Schools can be very effective brokers in working with the parents to stop and remedy each cyber bully situation. They can also educate the students on cyberethics and the law. If schools are creative, they can sometimes avoid the claim that their actions exceeded their legal authority for off-campus cyberbullying actions. We recommend that a provision is added to the school’s acceptable use policy reserving the right to discipline the cyber bully for actions taken off-campus if they are intended to have an effect on a student or they adversely affect the safety and well-being of students while in school. This makes it a contractual, not a constitutional, issue.


What’s the parents’ role in this?: Parents need to be the one trusted place kids can go when things go wrong online and offline. Yet they often are the one place kids avoid when things go wrong online. Why? Parents tend to overreact. Most children will avoid telling their parents about a cyber bully incident fearing they will only make things worse. (Calling the other parents, the school, the police, blaming the victim, or taking away Internet privileges is a typical overreaction.) Unfortunately, they also sometimes underreact, and rarely get it “just right.”(You can read more about this in’s series, “Not Too Hot, Not Too Cold! Goldilocks and the CyberParents.”)


Parents need to be supportive of your child during this time. Give them a hug and tell then that they are not what the cyber bully has said they are. Let them know that nothing the cyber bully says matters. Teach them to feel better about themselves. You may be tempted to give the “stick and stones may break your bones, but words will never hurt you” lecture, but words and cyber bully attacks can wound a child easily and have a lasting effect. These cyber bully attacks follow them into your otherwise safe home and wherever they go online. And when up to 700 million accomplices can be recruited to help target or humiliate your child, the risk of emotional pain is very real, and very serious. Don’t brush a cyber bully off.


Let the school know so the guidance counselor can keep an eye out for in-school bullying and for how your child is handling things. You may want to notify your pediatrician, family counselor, or clergy for support if the cyber bully progresses. It is crucial that you are there to provide the necessary support and love. Make them feel secure. Children have committed suicide after having been a victim of a cyber bully, and in Japan, one young girl killed another after a cyber bully incident. Take it seriously.


Parents also need to understand that a child is just as likely to be a cyber bully as a victim of a cyber bully and often go back and forth between the two roles during one incident. They may not even realize that they are seen as a cyber bully. (You can learn more about this under the “Inadvertent Cyber bully” profile of a cyber bully.)


We have set forth below a quick guide to what to do if your child is a victim of a cyber bully: Your actions have to escalate as the threat and hurt to your child does. But there are two things you must consider before anything else. Is your child at risk of physical harm or assault? And how are they handling the attacks emotionally?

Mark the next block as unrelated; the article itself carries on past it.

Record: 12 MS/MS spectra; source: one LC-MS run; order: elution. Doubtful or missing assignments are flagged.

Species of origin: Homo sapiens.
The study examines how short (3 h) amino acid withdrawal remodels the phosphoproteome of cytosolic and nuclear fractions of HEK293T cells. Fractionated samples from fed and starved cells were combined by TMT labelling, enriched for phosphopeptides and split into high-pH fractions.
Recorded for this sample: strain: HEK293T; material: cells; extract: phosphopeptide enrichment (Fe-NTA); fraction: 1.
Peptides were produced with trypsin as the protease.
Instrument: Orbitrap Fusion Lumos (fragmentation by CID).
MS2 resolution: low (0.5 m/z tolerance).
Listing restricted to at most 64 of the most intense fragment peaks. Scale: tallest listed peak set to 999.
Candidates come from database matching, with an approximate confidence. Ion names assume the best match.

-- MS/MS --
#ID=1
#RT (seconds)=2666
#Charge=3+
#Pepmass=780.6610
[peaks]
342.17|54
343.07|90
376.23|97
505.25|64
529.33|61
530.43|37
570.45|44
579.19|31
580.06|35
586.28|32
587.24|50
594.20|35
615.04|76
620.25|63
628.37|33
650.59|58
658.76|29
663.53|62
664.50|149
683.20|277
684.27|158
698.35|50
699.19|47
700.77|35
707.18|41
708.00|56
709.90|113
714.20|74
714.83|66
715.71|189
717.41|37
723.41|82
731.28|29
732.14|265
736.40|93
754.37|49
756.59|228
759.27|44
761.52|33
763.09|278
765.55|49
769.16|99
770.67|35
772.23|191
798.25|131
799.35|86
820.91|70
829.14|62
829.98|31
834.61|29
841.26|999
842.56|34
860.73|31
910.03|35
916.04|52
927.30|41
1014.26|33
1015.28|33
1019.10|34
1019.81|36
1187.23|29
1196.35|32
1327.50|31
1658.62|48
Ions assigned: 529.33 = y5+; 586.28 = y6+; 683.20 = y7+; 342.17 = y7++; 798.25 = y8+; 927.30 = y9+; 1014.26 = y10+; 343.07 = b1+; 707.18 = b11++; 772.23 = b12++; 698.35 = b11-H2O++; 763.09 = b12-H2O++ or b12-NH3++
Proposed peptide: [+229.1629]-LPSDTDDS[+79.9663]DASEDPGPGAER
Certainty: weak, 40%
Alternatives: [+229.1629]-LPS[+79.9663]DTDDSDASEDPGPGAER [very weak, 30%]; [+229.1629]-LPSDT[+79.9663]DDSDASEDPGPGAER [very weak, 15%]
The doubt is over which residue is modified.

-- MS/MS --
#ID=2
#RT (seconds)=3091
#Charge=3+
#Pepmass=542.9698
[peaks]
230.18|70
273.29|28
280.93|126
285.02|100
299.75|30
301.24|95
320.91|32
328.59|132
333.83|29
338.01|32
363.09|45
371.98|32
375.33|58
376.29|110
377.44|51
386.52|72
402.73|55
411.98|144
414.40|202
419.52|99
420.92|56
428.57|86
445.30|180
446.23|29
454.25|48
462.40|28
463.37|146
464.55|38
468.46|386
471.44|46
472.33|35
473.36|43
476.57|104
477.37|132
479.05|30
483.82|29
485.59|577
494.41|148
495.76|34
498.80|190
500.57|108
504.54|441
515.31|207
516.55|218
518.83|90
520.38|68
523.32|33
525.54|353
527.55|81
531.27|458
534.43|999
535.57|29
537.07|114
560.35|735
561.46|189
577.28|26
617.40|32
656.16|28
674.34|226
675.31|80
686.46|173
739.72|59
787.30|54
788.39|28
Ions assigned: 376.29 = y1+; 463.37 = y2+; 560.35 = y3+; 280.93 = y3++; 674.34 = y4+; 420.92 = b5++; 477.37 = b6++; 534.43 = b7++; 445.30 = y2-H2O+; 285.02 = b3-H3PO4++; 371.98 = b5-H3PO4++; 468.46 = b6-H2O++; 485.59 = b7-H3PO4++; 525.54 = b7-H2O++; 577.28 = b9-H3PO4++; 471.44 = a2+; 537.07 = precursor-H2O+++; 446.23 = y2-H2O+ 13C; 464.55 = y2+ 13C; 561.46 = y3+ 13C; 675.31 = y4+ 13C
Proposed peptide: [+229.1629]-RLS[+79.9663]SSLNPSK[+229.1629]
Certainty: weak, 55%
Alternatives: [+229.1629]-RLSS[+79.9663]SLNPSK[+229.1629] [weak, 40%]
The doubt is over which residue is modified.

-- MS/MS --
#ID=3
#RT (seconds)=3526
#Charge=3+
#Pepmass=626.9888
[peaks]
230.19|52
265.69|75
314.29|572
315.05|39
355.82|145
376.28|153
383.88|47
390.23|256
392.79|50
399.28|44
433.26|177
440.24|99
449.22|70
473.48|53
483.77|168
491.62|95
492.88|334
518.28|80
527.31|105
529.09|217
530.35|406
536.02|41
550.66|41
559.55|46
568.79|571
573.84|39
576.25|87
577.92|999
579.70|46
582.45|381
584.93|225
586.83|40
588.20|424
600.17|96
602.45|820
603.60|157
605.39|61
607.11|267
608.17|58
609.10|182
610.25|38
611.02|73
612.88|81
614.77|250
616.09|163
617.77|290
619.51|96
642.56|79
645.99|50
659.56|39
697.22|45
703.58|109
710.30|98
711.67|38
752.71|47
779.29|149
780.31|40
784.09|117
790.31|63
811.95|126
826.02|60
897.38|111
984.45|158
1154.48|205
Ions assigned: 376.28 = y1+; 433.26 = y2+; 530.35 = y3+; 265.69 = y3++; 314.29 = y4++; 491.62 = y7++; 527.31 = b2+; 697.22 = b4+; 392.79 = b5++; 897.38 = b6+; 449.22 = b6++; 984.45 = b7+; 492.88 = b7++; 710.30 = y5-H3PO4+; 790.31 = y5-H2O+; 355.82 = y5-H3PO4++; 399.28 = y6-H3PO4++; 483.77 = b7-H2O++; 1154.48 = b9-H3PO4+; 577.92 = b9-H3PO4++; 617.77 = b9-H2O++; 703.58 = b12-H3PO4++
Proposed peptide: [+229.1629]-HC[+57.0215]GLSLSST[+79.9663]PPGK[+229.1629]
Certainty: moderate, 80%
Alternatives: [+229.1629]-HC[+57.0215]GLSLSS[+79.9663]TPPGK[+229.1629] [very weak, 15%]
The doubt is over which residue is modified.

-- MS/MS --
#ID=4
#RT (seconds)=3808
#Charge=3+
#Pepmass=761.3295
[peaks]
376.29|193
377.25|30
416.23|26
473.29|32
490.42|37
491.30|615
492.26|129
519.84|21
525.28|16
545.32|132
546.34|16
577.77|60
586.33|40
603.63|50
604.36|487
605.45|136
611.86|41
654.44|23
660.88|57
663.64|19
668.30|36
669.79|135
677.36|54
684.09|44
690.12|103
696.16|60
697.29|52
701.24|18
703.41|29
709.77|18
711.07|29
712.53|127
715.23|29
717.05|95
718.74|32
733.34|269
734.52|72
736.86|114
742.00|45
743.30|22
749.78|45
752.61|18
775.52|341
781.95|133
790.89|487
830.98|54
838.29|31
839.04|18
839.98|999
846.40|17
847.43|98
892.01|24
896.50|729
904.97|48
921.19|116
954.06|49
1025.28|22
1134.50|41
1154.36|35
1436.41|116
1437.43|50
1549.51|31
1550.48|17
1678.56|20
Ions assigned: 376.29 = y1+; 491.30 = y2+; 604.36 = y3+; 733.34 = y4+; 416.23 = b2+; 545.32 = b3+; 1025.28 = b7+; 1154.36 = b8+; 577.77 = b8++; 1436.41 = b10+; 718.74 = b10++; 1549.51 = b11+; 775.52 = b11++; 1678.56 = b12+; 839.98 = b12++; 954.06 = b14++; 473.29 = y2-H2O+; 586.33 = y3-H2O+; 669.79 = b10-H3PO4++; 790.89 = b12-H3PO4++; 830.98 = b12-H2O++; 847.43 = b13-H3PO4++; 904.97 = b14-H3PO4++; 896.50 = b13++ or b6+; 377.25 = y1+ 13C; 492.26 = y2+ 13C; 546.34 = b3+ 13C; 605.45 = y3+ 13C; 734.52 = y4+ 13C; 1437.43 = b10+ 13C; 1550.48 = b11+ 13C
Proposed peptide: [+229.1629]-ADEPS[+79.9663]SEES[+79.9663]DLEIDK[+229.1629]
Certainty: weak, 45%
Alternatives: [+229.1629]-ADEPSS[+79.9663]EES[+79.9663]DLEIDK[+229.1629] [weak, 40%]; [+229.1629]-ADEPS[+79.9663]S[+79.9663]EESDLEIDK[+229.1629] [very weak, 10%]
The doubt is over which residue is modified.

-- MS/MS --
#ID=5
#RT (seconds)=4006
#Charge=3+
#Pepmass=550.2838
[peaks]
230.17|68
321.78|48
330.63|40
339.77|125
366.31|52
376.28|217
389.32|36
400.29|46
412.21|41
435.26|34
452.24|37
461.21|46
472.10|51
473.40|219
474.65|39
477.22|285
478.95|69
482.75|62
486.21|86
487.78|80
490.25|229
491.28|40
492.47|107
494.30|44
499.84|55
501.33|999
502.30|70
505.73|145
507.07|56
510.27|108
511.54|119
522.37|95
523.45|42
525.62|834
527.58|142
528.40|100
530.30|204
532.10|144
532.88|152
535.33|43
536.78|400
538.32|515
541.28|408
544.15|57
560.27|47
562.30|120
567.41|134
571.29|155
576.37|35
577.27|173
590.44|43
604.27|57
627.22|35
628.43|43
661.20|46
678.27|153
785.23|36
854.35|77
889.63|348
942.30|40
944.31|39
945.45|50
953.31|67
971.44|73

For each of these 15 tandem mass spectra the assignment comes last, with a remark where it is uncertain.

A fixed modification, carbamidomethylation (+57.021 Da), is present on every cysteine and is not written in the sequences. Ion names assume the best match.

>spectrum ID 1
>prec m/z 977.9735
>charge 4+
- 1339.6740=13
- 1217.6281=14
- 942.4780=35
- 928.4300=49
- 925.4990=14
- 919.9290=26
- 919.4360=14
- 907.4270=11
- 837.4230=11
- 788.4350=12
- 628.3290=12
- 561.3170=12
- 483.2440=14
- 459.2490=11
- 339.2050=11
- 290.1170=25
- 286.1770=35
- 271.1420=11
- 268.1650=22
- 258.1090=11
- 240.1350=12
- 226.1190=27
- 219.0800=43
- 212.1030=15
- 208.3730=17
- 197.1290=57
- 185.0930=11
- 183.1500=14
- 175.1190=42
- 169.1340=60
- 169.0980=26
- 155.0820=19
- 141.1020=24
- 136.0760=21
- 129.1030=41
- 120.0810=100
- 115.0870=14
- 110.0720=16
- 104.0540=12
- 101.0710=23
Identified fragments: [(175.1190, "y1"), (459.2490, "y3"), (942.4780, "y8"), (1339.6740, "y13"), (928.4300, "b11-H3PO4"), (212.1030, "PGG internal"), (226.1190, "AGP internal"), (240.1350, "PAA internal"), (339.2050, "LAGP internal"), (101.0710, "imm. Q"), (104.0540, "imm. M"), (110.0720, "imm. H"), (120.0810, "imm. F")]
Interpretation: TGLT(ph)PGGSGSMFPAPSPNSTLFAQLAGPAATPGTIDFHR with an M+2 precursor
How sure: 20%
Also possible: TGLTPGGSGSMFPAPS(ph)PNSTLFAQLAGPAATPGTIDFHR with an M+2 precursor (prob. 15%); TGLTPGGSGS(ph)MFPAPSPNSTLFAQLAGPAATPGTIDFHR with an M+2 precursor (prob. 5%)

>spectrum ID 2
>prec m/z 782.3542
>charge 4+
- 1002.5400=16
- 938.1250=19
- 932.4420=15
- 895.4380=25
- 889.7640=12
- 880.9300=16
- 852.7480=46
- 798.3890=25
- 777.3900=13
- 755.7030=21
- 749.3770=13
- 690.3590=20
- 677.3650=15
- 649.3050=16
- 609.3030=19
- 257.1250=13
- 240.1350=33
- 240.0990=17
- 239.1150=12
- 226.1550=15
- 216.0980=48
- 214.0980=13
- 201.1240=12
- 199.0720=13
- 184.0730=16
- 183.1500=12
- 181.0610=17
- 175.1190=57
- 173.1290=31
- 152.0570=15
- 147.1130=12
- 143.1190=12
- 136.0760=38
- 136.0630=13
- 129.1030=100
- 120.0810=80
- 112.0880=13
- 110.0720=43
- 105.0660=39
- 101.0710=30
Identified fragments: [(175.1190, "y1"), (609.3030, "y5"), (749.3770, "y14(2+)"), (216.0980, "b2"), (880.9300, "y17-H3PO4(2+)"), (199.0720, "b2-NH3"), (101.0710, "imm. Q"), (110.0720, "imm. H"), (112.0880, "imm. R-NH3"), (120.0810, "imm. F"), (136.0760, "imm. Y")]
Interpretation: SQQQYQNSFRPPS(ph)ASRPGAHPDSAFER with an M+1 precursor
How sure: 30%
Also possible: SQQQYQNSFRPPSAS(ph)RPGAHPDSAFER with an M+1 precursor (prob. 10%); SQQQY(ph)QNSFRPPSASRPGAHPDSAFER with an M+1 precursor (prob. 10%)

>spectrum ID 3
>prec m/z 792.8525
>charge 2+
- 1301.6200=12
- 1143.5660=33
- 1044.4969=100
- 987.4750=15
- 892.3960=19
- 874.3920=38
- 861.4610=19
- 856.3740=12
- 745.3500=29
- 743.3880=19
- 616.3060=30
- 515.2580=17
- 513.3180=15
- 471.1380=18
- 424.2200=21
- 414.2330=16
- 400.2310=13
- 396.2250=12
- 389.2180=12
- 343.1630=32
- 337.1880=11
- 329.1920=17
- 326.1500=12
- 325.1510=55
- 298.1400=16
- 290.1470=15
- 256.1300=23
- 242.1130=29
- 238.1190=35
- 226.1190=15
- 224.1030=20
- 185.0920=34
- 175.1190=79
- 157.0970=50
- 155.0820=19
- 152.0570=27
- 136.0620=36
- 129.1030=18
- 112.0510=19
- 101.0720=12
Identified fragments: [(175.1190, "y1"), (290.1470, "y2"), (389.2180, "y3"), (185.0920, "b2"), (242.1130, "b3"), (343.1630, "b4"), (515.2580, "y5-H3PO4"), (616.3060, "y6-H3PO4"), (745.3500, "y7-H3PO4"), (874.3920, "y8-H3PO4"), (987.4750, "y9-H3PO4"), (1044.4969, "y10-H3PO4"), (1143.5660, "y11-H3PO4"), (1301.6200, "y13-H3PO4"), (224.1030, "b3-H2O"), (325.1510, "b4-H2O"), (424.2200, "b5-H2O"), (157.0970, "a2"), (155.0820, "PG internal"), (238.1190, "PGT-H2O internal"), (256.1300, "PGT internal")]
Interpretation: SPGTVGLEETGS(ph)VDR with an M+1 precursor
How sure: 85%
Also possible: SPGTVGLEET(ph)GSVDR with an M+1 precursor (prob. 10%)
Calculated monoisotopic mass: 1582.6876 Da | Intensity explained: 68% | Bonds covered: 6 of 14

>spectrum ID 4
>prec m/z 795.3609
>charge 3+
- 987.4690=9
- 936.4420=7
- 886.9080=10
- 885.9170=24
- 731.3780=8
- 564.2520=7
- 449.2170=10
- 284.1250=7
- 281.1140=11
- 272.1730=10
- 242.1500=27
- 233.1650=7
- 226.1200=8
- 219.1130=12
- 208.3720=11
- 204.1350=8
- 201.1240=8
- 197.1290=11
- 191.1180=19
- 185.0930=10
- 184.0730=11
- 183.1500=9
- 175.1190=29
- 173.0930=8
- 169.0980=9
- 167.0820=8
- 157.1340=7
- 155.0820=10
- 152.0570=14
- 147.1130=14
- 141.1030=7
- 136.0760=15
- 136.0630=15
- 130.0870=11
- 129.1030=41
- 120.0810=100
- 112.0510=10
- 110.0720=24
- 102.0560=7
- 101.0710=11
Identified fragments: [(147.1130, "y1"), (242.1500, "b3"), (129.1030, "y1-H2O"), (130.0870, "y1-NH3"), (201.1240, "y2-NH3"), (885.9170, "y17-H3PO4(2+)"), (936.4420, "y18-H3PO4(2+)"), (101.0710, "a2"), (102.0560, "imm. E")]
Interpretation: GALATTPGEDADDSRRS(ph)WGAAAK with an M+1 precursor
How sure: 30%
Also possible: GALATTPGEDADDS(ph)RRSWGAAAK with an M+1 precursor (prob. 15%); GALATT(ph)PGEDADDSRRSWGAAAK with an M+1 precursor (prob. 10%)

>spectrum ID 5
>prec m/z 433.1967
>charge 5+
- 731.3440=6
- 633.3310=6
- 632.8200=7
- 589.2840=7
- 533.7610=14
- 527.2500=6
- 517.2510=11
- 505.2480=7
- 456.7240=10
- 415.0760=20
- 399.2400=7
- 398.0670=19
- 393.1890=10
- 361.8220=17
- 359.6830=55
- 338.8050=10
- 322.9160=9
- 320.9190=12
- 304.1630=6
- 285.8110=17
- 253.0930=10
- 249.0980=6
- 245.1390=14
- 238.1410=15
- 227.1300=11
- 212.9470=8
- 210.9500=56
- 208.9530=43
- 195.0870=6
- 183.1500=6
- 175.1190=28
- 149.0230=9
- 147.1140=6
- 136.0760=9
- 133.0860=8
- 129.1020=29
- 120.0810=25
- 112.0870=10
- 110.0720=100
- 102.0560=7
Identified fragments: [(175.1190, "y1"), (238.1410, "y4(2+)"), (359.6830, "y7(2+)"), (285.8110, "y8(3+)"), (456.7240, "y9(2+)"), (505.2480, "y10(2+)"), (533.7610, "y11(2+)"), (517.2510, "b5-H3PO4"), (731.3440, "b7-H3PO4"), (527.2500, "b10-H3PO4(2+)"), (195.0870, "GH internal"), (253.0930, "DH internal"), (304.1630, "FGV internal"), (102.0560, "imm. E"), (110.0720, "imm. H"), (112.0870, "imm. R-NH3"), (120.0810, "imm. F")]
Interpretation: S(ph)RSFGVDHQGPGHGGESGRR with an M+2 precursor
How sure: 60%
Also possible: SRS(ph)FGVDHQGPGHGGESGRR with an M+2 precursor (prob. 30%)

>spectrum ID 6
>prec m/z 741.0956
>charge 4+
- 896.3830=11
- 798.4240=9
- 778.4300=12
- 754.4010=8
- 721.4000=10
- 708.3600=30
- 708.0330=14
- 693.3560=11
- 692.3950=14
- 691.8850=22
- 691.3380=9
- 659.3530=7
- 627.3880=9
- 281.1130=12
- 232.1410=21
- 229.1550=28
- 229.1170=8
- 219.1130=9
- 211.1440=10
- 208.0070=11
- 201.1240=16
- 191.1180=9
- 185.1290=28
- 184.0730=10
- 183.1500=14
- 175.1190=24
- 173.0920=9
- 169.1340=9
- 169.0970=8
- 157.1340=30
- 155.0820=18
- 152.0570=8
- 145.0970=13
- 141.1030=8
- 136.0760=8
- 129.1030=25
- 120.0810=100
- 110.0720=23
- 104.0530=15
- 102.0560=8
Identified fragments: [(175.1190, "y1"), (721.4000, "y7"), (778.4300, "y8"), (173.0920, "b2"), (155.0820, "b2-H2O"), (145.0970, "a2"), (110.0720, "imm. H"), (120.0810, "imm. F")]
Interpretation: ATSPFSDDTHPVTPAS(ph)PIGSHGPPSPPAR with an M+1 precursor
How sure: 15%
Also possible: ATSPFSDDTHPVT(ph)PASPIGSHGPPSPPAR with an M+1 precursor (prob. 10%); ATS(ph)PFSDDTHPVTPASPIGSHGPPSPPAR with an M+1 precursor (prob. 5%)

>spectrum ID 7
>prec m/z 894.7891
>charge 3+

If there is any indication that personal contact information has been posted online, or any threats are made to your child, you must run and do not walk to your local law enforcement agency (not the FBI). Take a print-out of all instances of cyber bully attacks to show them, but note that a print-out is not sufficient to prove a case of cyber-harassment or a cyber bully. You’ll need electronic evidence and live data for that. (You may want to answer the questions on our cyber bully checklist for helping spot the difference between annoying communications and potentially dangerous ones. But remember, if in doubt, report it.)


Let the law enforcement agency know that the trained cyber-harassment volunteers at will work with them (without charge) to help them find the cyber bully offline and to evaluate the case. It is crucial that all electronic evidence is preserved to allow the person to be traced and to take whatever action needs to be taken. The electronic evidence is at risk for being deleted by the Internet Service Providers unless you reach out and notify them that you need those records preserved. The police or volunteers at can advise you how to do that quickly. Using a monitoring product, like Spectorsoft, collects all electronic data necessary to report, investigate and prosecute your case (if necessary). While hopefully you will never need it, the evidence is automatically saved by the software in a form useable by law enforcement when you need it without you having to learn to log or copy header and IP information.


A quick guide on the escalating levels of response to a cyber bully incident:


Talk to your child: Caution them about responding “in kind.” This is not a time for them to lash out or start a cyberwar themselves. See if they think they know the identity of the cyber bully or cyberbullies. See if this is related to an offline bullying situation, and deal with that quickly. And don’t confuse the language most kids use online with cyberbullying. It may be shocking to us, but unless it is shocking to your child, it’s not a cyber bully.